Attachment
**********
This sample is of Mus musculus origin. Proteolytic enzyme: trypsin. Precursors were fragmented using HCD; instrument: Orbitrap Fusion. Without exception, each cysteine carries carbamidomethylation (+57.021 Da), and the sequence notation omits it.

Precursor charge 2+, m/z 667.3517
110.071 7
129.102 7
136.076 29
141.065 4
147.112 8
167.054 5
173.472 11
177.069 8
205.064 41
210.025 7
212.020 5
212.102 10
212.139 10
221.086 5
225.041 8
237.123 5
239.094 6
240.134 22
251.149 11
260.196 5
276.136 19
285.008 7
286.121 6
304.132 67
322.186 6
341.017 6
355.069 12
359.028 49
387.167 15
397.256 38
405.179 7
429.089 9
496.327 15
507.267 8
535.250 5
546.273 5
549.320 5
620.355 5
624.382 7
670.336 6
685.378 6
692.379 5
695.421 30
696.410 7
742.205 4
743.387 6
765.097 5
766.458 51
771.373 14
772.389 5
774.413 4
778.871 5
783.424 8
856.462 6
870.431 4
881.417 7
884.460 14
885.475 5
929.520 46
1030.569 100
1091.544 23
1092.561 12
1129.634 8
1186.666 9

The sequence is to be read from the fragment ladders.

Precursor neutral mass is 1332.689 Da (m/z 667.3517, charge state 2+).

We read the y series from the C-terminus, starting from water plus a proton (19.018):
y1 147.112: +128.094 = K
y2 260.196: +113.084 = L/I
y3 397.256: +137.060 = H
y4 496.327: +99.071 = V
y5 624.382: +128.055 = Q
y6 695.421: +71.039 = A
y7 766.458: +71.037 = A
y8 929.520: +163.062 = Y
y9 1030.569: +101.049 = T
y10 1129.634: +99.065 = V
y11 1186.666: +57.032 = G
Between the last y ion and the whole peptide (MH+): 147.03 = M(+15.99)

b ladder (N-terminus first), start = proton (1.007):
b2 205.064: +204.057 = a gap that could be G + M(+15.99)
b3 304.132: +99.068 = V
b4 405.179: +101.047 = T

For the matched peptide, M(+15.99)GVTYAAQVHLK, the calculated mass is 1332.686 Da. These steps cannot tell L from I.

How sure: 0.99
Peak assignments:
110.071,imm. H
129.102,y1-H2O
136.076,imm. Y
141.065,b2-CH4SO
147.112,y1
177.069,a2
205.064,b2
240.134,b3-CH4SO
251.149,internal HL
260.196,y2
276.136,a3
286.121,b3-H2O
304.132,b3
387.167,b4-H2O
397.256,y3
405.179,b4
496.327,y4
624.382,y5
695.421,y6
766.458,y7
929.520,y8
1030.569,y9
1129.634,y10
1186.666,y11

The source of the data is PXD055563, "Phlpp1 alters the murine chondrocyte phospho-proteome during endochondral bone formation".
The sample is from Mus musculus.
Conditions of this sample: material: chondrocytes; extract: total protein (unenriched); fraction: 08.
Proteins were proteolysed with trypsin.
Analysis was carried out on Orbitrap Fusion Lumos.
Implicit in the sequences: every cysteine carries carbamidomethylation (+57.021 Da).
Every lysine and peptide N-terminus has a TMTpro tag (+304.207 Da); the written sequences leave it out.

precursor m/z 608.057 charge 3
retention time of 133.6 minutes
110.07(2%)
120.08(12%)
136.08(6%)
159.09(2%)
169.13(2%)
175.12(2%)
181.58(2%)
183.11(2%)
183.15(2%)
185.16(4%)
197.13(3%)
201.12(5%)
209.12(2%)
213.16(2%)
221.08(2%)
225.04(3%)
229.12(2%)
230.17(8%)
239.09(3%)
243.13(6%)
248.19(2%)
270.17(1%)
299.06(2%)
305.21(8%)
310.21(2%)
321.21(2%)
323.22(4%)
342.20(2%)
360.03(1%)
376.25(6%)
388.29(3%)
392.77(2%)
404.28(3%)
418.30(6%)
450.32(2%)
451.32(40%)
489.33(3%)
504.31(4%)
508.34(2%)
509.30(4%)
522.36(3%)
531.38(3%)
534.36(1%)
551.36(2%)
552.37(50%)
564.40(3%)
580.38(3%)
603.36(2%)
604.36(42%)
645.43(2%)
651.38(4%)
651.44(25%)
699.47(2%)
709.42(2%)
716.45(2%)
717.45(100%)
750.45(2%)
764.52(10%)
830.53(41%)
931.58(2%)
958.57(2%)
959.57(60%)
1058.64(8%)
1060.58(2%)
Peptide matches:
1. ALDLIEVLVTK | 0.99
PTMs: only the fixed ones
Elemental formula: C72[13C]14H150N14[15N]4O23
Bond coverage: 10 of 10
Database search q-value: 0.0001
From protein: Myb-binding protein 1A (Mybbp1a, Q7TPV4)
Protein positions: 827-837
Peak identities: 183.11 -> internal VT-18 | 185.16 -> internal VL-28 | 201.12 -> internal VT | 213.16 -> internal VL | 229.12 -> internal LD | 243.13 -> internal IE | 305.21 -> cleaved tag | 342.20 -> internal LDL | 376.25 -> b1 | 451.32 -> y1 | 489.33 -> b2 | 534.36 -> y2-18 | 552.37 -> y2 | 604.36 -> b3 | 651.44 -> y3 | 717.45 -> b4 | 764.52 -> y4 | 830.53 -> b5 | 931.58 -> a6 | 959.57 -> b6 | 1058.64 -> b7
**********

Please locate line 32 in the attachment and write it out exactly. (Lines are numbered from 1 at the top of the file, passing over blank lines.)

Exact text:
397.256 38